The term "biodegradable" has been used over the past few years, to describe plastics or packaging that could potentially be metabolized by microorganisms in nature, with complete breakdown to CO2/Methane, water and biomass. However, there is significant confusion and controversy surrounding biodegradable plastics since many suppliers have used the term to loosely describe their material/packaging without specifying the conditions under which the material would degrade in nature. For instance, some plastics (like PLA) will only degrade under industrial composting conditions, while some others (like PHA) can break down under a wider range of conditions and environments (industrial, backyard, marine). Given this widespread confusion and the misuse of the "biodegradable" term, many global government and industry organizations have issued guidelines to restrict or eliminate the unqualified use of biodegradable as a descriptor of plastics or packaging. These include the European Commission guidelines (European Plastics Strategy) and the Federal Trade Commission Green Guides in the US.
In line with such guidelines, Ubuntoo's recommends that companies providing biodegradable materials, products or packaging:
1.Avoid unqualified use of the term "biodegradable" to describe their products
2.Any claim of biodegradability should be accompanied by a description of specific conditions and environments under which the material or product will undergo degradation in nature
3.It is strongly recommended that companies provide globally accepted certifications or testing for various biodegradability claims (such as the BPA certification for industrial composting)
Further in line with the position articulated by the European Commission as well as major CPG companies, Ubuntoo recommends that "biodegradable" plastics should not be considered a solution for littering (or worse a license to litter). Appropriate collection and end-of-life solutions (such as industrial composting or home composting) need to be put into place to avoid biodegradable plastics ending up as litter in the environment.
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The Philippine Alliance for Recycling and Materials Sustainability (PARMS) is a multi-stakeholder coalition consisting of members across the waste management value chain; from corporations, retailers, industry groups, haulers, converters, junkshops, MRFs, civil service organizations, academic, and government agencies. PARMS is premised on developing and implementing a holistic and comprehensive program to increase resource recovery and reduce landfill dependence, leading towards a zero waste Philippines.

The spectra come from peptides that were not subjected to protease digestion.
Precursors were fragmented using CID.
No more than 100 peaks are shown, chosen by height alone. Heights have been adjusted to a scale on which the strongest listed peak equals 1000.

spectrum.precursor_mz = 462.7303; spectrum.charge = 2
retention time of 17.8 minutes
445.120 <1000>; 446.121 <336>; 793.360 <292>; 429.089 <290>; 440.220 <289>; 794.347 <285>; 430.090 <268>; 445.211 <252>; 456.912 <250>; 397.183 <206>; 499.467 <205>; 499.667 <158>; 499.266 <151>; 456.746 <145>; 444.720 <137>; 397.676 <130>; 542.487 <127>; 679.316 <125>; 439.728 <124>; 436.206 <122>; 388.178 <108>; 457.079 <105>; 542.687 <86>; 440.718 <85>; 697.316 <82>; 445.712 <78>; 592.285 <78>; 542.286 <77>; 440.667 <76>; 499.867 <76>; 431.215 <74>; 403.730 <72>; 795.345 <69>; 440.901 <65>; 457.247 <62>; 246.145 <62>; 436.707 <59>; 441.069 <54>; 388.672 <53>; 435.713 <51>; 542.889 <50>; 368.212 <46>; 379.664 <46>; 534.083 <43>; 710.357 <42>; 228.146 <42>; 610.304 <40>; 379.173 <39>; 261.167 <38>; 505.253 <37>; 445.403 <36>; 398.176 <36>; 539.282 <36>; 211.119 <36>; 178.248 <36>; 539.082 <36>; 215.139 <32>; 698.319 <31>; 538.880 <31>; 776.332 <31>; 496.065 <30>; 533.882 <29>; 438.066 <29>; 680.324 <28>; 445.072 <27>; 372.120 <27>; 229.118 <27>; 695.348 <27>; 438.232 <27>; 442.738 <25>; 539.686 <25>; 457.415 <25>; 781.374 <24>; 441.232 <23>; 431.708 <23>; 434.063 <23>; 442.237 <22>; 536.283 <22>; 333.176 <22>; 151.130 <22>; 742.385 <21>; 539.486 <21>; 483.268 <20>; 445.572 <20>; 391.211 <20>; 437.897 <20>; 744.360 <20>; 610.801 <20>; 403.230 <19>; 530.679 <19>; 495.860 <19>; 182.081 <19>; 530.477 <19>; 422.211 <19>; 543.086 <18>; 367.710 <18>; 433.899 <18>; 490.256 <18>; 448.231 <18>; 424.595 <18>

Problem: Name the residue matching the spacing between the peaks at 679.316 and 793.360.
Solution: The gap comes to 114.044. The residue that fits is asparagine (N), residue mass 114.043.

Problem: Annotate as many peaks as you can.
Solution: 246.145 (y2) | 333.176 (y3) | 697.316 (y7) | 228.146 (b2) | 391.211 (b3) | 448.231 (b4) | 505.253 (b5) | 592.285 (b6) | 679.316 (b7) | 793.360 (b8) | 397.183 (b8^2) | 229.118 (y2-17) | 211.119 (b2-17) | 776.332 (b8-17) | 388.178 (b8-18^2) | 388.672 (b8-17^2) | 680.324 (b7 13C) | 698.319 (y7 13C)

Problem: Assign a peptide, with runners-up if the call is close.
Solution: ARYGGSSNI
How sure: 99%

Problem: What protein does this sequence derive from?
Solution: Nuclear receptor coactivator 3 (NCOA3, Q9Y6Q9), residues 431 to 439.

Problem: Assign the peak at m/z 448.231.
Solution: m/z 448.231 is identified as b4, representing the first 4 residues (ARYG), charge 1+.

It is estimated that Filipinos throw out over 163 millions pieces of sachets daily, or 60 billion pieces of sachets a year, making these one of the biggest contributors to the plastic waste pollution in the Philippines. As a nation with one of the world's most largest coastlines the excessive use of plastic sachets has far-reaching consequences.
The PARM programs are founded on a comprehensive approach which includes a 5-component plan of an Information, Education, and Communications Campaign; the Recovery of residual waste from schools and communities; the collection of such waste; the Technical Assessment of the waste and the Market Development of the recycled products; and the Treatment Facility operation.
The Alliance has been awarded a space in La Huerta Materials Recovery Facility to serve as both a Plastics Recycling Facility and Research & Development Center. This is in partnership with Parañaque CENRO to accelerate the production of Green Antz Eco-bricks and Extruded Plastic Lumber.
PARMS has most recently committed with nine corporate partners (Coca-Cola FEMSA Philippines; Liwayway Marketing Corporation; Monde Nissin Corp.; Nestlé Philippines Inc.; Pepsi-Cola Products Philippines, Inc.; Procter & Gamble Philippines; Unilever Philippines; Universal Robina Corporation; Vouno Trade and Marketing Corporation) to invest in a Php 25-M residual plastic recycling facility that will address the need to recycle flexible, low-value plastics such as sachets and turn them into plastic blocks and eco-bricks.